New chapter for Moscow's toy story


POSTED: Sunday, September 13, 2009

MOSCOW » Detsky Mir, a landmark here in the heart of Russia's capital, was once one of the largest children's stores in Europe, with a central atrium that had elegant balustrades, columns and elevator shafts.

Generations of Muscovites and visitors have adored Detsky Mir, which means “;children's world”; in Russian. Everything from baby clothes to toys to bobby pins has been sold in the store. Located not far from the Kremlin, Detsky Mir opened in 1957 and became a symbol not only of Soviet architecture but also of the Soviet era itself.

But the store is now closed while it undergoes an estimated $200 million renovation to its interior. The project is raising concerns among preservationists that it could become the latest of the city's architectural treasures to fall victim to commercial pressures.

Over the summer, the Moscow Architecture Preservation Society released a report asserting that in recent years numerous historically significant buildings, including some that should have been protected under the law, were demolished or scarred in renovations.

The report warned that as city officials rushed to develop in the post-Soviet era, Moscow is in danger of repeating the mistakes of major European and American cities in the 1960s, when worthy buildings were wiped out in a construction spree. And while the pace of development in Moscow has slowed because of the financial crisis, it is likely to resume when the economy picks up.

“;Today, there is no other capital city in peacetime Europe that is being subjected to such devastation for the sake of earning a fast megabuck,”; Natalya Dushkina, an architect and historian, wrote in the report. She is the granddaughter of Aleksei Dushkin, the architect who designed Detsky Mir.

The report expressed concern that Detsky Mir and several other well-known structures, including the Bolshoi Theater, could face significant damage during current and planned construction projects. Entitled “;Moscow Heritage at Crisis Point,”; the report is an updated version of a 2007 assessment that sounded alarms about historic buildings.

The architecture society said the original report was influential, helping to compel the municipal government and developers to be more aware of buildings at risk.

“;I don't think we, on our own, can bring about the changes needed,”; said Edmund Harris, a Briton who lives in Moscow and was one of the primary authors of the latest report. “;The most important thing is to make people aware.”;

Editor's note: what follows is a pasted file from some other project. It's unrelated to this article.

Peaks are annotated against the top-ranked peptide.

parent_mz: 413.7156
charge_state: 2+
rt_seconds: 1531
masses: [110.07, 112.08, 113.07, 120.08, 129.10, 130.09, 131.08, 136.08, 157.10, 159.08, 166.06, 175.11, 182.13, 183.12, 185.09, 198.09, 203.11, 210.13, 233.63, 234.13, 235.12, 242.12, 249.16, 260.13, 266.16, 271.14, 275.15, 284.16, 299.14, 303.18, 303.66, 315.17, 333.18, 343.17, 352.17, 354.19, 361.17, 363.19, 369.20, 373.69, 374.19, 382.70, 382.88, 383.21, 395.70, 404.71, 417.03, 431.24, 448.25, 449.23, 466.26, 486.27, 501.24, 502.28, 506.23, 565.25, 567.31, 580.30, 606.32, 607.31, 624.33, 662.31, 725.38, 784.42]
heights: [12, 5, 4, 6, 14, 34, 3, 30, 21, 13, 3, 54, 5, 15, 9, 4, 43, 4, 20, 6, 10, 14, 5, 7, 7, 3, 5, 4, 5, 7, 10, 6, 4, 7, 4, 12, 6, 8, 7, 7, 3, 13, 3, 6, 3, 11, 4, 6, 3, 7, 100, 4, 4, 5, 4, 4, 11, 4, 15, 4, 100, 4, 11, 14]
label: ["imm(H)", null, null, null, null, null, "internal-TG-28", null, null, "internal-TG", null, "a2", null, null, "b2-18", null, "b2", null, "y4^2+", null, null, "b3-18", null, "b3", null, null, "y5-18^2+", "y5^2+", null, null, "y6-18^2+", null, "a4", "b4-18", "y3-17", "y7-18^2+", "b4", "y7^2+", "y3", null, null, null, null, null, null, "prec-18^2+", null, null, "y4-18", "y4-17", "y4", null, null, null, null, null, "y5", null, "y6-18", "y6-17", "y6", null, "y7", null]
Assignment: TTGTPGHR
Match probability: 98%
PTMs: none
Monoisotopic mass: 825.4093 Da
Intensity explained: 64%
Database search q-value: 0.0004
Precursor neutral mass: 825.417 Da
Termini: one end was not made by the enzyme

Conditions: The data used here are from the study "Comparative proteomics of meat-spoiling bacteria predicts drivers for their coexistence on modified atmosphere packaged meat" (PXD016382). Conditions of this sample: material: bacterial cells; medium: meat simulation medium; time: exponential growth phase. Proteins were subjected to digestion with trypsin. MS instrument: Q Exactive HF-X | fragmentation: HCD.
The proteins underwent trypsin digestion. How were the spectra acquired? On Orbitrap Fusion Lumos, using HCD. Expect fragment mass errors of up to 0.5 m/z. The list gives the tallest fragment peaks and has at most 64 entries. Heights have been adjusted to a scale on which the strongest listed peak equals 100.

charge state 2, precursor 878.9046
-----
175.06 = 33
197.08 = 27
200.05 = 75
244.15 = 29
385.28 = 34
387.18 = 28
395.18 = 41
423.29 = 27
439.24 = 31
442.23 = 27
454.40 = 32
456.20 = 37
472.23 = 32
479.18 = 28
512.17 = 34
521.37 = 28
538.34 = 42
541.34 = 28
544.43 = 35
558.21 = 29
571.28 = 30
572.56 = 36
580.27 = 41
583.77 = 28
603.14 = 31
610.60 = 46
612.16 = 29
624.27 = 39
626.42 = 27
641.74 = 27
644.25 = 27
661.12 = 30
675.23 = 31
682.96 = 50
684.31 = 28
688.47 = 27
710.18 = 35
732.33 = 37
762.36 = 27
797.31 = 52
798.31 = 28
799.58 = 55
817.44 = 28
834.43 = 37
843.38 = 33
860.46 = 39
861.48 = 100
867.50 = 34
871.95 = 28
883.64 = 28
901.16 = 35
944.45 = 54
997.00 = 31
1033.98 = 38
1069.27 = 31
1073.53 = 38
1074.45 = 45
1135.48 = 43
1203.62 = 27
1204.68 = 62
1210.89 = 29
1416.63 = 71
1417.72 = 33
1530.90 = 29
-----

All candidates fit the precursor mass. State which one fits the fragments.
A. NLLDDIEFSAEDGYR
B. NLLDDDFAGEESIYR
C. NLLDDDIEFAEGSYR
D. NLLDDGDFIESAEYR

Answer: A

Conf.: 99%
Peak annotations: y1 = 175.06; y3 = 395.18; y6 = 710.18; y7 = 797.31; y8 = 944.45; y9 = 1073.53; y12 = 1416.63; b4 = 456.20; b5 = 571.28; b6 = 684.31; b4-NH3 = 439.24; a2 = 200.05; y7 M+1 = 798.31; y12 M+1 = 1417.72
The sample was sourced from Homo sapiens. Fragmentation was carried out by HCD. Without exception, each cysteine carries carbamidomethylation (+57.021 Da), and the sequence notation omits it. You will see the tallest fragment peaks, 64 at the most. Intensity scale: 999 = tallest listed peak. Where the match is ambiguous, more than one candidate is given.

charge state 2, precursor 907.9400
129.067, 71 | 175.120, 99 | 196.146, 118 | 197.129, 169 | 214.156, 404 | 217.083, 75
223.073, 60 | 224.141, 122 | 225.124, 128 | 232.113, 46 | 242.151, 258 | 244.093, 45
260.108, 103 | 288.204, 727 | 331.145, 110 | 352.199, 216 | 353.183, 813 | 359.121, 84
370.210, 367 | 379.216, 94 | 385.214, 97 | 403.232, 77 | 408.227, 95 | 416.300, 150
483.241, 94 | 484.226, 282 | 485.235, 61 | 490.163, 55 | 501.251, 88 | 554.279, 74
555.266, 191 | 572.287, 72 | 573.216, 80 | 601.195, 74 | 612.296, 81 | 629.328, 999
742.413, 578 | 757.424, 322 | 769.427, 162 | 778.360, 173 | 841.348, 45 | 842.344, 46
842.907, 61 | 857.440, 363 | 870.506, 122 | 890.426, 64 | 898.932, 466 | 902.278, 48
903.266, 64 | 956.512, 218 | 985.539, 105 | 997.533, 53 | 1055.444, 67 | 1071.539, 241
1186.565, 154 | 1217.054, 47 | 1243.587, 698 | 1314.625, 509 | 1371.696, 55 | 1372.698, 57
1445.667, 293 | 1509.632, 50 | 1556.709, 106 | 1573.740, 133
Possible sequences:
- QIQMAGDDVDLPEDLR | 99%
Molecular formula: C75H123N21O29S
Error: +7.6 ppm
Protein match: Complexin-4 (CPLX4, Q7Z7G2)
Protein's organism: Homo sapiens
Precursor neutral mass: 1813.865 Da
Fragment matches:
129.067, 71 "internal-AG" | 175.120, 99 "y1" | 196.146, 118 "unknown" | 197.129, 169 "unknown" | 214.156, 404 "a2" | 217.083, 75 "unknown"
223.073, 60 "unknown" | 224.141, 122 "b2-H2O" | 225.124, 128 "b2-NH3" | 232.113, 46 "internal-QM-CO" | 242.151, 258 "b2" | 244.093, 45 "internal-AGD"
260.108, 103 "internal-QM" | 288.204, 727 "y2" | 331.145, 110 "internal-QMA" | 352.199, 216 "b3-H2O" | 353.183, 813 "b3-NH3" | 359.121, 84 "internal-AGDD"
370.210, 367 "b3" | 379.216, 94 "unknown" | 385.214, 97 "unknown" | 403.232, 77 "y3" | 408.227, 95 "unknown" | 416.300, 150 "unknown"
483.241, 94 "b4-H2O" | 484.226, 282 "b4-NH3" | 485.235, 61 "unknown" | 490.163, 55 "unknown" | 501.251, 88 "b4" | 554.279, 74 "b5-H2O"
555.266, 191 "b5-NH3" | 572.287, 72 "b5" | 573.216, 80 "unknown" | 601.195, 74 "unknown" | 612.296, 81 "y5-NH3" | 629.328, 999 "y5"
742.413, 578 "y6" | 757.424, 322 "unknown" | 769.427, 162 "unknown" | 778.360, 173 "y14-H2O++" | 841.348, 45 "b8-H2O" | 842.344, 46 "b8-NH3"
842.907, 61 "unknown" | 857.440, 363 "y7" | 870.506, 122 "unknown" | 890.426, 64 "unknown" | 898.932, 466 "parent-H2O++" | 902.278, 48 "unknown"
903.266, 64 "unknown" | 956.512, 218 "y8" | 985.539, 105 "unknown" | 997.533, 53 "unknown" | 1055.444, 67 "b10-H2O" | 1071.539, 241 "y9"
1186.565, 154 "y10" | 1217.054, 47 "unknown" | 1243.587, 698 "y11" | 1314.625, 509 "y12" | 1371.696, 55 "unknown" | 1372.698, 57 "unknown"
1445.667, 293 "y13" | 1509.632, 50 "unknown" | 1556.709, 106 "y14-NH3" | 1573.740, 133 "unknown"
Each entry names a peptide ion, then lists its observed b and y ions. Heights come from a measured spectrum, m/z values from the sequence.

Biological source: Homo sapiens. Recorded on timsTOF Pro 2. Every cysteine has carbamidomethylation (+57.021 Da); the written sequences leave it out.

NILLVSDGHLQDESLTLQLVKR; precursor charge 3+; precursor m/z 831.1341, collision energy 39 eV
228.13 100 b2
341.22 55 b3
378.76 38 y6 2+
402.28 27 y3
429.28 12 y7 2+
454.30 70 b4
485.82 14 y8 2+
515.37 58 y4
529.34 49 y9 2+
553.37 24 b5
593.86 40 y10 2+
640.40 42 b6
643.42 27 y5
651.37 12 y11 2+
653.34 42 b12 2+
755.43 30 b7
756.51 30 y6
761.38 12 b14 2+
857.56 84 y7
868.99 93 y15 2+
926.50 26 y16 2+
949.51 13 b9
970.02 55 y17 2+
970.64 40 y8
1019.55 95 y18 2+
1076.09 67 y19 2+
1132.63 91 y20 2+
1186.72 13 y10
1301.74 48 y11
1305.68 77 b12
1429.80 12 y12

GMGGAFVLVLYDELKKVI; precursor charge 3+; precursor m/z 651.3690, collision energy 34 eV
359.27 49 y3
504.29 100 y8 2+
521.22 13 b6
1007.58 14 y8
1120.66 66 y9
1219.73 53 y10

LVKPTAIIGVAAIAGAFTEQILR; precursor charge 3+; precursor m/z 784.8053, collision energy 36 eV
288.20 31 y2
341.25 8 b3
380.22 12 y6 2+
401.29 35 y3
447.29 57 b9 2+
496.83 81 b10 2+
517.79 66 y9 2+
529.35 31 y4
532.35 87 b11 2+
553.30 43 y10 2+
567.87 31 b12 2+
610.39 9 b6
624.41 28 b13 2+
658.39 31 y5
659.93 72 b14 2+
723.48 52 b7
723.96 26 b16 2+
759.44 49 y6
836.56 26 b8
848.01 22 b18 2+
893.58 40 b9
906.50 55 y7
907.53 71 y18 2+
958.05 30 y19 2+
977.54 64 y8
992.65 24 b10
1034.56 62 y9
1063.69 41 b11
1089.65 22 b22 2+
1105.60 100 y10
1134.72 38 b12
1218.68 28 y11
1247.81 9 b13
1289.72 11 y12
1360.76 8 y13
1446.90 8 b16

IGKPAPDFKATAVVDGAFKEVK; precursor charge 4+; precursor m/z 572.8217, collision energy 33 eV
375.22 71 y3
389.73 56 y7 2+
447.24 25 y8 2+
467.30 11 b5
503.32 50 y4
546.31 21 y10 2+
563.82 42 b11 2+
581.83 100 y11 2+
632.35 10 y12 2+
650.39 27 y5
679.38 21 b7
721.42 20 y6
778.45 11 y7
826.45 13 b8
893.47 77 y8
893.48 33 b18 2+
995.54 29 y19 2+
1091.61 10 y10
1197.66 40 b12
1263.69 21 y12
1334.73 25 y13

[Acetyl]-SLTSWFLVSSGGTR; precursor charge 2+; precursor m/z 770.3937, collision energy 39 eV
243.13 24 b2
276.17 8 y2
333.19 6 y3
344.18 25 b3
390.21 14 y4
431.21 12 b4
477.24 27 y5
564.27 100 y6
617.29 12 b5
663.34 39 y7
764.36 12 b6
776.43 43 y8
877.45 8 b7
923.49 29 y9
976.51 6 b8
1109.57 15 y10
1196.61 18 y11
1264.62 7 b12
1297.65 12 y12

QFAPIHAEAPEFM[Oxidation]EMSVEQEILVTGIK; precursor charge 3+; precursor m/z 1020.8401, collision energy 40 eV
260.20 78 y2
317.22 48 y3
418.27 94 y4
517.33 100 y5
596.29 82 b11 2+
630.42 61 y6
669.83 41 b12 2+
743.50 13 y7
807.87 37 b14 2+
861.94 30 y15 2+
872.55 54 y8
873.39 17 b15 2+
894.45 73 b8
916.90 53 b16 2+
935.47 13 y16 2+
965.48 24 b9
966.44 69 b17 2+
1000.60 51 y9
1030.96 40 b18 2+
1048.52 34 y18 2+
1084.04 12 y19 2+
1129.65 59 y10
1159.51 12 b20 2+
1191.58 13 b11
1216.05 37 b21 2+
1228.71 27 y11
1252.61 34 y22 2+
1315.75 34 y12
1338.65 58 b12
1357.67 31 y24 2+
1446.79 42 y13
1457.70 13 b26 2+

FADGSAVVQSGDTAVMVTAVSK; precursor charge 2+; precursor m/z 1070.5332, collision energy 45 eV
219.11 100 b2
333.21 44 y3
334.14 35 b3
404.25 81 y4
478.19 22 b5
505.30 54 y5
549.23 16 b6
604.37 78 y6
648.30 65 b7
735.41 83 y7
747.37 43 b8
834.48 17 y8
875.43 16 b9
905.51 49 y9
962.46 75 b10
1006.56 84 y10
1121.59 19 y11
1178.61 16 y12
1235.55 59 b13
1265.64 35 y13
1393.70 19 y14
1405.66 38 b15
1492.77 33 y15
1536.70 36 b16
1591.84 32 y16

The architecture society was established in 2004 after the demolition of a famed 1930s hotel, the Moskva, caused an outcry. Some here said that the demolition had a galvanizing effect for Russian preservationists, similar to what occurred in the United States after the destruction of the old Pennsylvania Station in Manhattan in the 1960s.

The issues involving renovations in general are highly contentious, involving competing visions for the city's future and, of course, the sizable profits that can be earned in real estate. Last year, a government-controlled television network spiked a documentary on the threats to Moscow's historic buildings that highlighted some of the work of the architecture society.

While city officials in Moscow often come under criticism from preservationists, they responded to the new report by saying that they were making strides in protecting buildings.

“;We're investing a lot of money in a historical analysis of all objects in historical neighborhoods,”; said Valery Shevchuk, who leads the city's building conservation panel. “;Everything will be calculated, analyzed and written up, so we will know where it's possible to renovate, where new construction projects are possible.”;

Shevchuk said the committee had stopped more than 100 projects in the past two years to prevent damage and demolition to landmarks even though it had cost the city hundreds of millions of dollars.

At Detsky Mir, the developer, Sistema-Hals, emphasized that it would not demolish the external structure of the building, but said the inside needed extensive renovations.

“;The internal space is outdated in every sense and does not meet modern safety requirements for shopping complexes,”; said a spokeswoman for Sistema-Hals, Anna Zavyalova.

Still, preservationists said they worried that without vigilance, the government might look the other way and developers would have a free hand.

“;Cultural legacy is always a last priority,”; said Tatyana Weinstein, a prominent Russian architect.